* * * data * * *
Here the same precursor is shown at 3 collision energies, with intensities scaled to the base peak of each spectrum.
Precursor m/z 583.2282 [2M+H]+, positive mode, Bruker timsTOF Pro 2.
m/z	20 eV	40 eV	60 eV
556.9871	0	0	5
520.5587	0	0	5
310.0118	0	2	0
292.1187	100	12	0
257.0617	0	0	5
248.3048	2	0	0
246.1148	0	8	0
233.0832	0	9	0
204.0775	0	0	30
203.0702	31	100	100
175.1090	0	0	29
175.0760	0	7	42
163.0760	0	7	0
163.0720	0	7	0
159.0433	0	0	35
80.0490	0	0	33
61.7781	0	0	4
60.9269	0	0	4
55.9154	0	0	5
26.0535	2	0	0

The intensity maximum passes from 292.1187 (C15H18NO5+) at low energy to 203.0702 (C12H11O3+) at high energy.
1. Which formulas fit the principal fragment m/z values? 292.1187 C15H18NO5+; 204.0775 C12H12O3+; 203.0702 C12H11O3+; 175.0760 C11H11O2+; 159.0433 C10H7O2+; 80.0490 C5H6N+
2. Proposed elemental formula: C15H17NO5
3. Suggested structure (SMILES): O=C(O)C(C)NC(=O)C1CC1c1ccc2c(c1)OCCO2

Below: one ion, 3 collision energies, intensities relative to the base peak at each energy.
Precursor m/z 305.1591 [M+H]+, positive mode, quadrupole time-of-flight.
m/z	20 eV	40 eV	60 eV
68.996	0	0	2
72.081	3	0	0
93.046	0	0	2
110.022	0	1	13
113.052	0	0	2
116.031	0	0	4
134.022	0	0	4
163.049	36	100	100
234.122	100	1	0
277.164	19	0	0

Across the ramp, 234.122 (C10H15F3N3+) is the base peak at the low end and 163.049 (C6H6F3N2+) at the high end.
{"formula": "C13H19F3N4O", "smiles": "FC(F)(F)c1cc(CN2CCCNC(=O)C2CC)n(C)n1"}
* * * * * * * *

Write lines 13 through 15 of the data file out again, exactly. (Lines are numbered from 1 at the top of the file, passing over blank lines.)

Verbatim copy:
203.0702	31	100	100
175.1090	0	0	29
175.0760	0	7	42